10 Historic but Strange Maps of Early America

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In our modern era of Google Earth and GPS satellites that can measure position down to inches, it’s easy to look at early world maps and chuckle at the geographical mistakes. The New World in particular posed a challenge to these early mapmakers; imagine drawing a mysterious new continent, North America, based on ships’ logs, crude maps, and exaggerated or conflicting reports from explorers. Still, even considering these handicaps, many of the maps in this story look rather strange given what we know about America today.


10. First Map to Use the Word ‘America’ (1507)

Martin Waldseemuller became the first mapmaker to use the term America to describe the new continent.
At a time when Christopher Columbus and others still believed he had reached Asia, not a new world, on his famous 1492 voyage, German cartographer Martin Waldseemuller had a different vision. His historic map, rendered in 12 sections, shows a landmass separated from Asia by a theoretical large ocean. Six years later, Balboa became the first European explorer to “discover” this body of water, what we now know as the Pacific Ocean. Waldseemuller also became the first mapmaker to use the word “America” to describe this strange new land, in honor of Amerigo Vespucci, an Italian mapmaker and explorer who believed Columbus and others had discovered a new world. A text, likely written by a colleague of Waldseemuller, accompanied his map. It explains the world could be broken into four parts: Europe, Asia, Africa, and this new America, “an island, inasmuch as it is found to be surrounded on all sides by the seas.” The lone remaining copy of this map is stored in the Library of Congress.


9. First Separate Map of the American Continent (1540)

A 1540 map by Sebastian Munster was the first to feature the Americas.
German Sebastian Munster produced this map, the first standalone map to focus on the Americas. Note how close he placed China, India and Japan to the West Coast of what is now the United States.


8. Map Shows American Mainland Completely Covered by Mountains (1565)

A 1565 map of America by Gastaldi is regarded as the finest map of the new continent.
This work by Italian Giacomo Gastaldi shows the U.S. mainland almost completely covered by mountainous terrain. This map is usually regarded as the finest rendering of the New World in the mid-16th century. Note the “missing” Pacific Northwest, the absence of Florida, and the strange diagonal orientation of the East Coast. Although not visible in this version, the map contains both terms we still use today (Sierra Nevada) as well as mythical “cities of gold” such as Cibola and Quivira.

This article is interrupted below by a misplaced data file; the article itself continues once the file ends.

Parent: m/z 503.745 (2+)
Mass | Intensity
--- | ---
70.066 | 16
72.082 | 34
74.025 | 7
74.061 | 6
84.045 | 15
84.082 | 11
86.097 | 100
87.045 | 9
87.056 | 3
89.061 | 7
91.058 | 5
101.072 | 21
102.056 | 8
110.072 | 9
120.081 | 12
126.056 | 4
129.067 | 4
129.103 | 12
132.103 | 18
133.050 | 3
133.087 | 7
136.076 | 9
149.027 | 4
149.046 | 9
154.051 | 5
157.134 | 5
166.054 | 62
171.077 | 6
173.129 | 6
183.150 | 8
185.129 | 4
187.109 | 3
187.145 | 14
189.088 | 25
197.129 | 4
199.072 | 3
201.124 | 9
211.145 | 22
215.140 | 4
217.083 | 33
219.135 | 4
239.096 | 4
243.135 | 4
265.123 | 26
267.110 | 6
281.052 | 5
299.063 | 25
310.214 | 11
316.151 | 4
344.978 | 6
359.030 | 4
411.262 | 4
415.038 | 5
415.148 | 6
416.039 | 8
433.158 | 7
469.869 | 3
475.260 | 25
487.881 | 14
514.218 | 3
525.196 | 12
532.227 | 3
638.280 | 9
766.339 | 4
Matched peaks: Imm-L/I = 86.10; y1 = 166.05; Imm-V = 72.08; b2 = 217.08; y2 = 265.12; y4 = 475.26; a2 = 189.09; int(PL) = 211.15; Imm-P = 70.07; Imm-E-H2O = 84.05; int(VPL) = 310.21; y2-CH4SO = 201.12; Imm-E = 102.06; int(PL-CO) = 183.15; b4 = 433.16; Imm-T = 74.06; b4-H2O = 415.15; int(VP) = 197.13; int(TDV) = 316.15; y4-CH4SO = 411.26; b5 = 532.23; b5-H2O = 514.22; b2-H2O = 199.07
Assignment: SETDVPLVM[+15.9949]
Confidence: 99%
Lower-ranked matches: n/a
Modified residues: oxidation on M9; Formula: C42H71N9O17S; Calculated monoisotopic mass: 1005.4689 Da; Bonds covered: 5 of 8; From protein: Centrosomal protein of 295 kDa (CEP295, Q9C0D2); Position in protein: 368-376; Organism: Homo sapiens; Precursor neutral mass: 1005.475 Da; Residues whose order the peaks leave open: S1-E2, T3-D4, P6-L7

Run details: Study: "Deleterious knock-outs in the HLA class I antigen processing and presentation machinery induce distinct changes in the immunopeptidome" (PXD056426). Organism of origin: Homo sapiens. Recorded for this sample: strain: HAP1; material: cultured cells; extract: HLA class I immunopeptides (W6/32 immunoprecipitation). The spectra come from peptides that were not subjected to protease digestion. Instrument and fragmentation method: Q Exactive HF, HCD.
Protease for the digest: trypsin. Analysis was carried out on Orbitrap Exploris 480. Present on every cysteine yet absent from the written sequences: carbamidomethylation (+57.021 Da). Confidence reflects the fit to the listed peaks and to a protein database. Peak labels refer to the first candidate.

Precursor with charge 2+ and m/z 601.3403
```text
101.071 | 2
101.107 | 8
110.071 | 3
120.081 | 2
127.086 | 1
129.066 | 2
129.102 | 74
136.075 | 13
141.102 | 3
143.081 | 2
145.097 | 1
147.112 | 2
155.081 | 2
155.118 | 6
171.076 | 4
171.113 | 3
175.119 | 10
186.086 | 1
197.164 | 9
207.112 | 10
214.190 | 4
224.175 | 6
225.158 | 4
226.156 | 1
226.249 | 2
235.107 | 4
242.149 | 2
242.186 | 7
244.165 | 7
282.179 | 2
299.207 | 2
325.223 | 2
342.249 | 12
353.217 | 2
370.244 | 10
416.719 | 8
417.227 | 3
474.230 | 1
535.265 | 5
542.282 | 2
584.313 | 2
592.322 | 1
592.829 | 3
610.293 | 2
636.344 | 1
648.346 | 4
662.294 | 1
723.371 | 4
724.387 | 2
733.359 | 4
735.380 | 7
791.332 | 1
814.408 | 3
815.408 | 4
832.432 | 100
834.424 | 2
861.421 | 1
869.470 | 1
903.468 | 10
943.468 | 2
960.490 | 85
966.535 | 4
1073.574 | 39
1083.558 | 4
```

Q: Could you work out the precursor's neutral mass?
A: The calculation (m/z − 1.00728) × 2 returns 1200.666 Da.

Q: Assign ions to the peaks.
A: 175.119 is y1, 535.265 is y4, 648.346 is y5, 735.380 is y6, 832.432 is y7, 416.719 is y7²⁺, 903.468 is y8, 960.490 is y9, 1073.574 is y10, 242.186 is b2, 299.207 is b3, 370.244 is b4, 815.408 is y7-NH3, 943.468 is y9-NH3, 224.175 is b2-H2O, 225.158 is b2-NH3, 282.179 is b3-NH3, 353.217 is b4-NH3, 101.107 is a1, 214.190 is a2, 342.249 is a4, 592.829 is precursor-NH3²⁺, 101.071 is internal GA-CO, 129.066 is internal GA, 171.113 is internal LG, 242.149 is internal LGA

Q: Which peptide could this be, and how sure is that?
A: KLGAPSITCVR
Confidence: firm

7. America 100 Years After Columbus (1593)

de Jode's 1593 map of the American East Coast showed a remarkable lack of detail.
By the time Antwerp cartographer Cornelis de Jode made this map in 1593, Europeans had spent a century exploring North America. Explorers would typically come back from the New World and turn their ships’ logs and charts over to mapmakers, who would get to work on updated maps. Problem: Accounts from one explorer might differ from or even totally contradict those of another explorer, resulting in great inaccuracies. De Jode’s map here shows a double — and huge — Northwest Passage in the area we know today as central Canada. Also, the strange orientation and lack of detail on the East Coast between Virginia and Maine is striking. Here’s a link to a larger image at RareMaps.com.


6. Map Shows Enormously Wide America (1607)

Early mapmakers were at the mercy of inaccurate and exaggerated reports by explorers.
By the late 1500s, Europeans had sailed the East Coast and explorers such as Coronado and de Soto had made a few forays into the interior. But no one had any idea about the East-West extent of this new continent. Here is one absurdly exaggerated estimate, by Dutch mapmaker Joducus Hondius. This America stretches across 150 degrees of longitude; if America were actually the width depicted in this map, it would stretch almost halfway around the world. Also, note the way Virginia and the Carolinas jut out into the Atlantic, and how the West Coast mysteriously runs almost due west. Here’s a link to an expanded view of the map.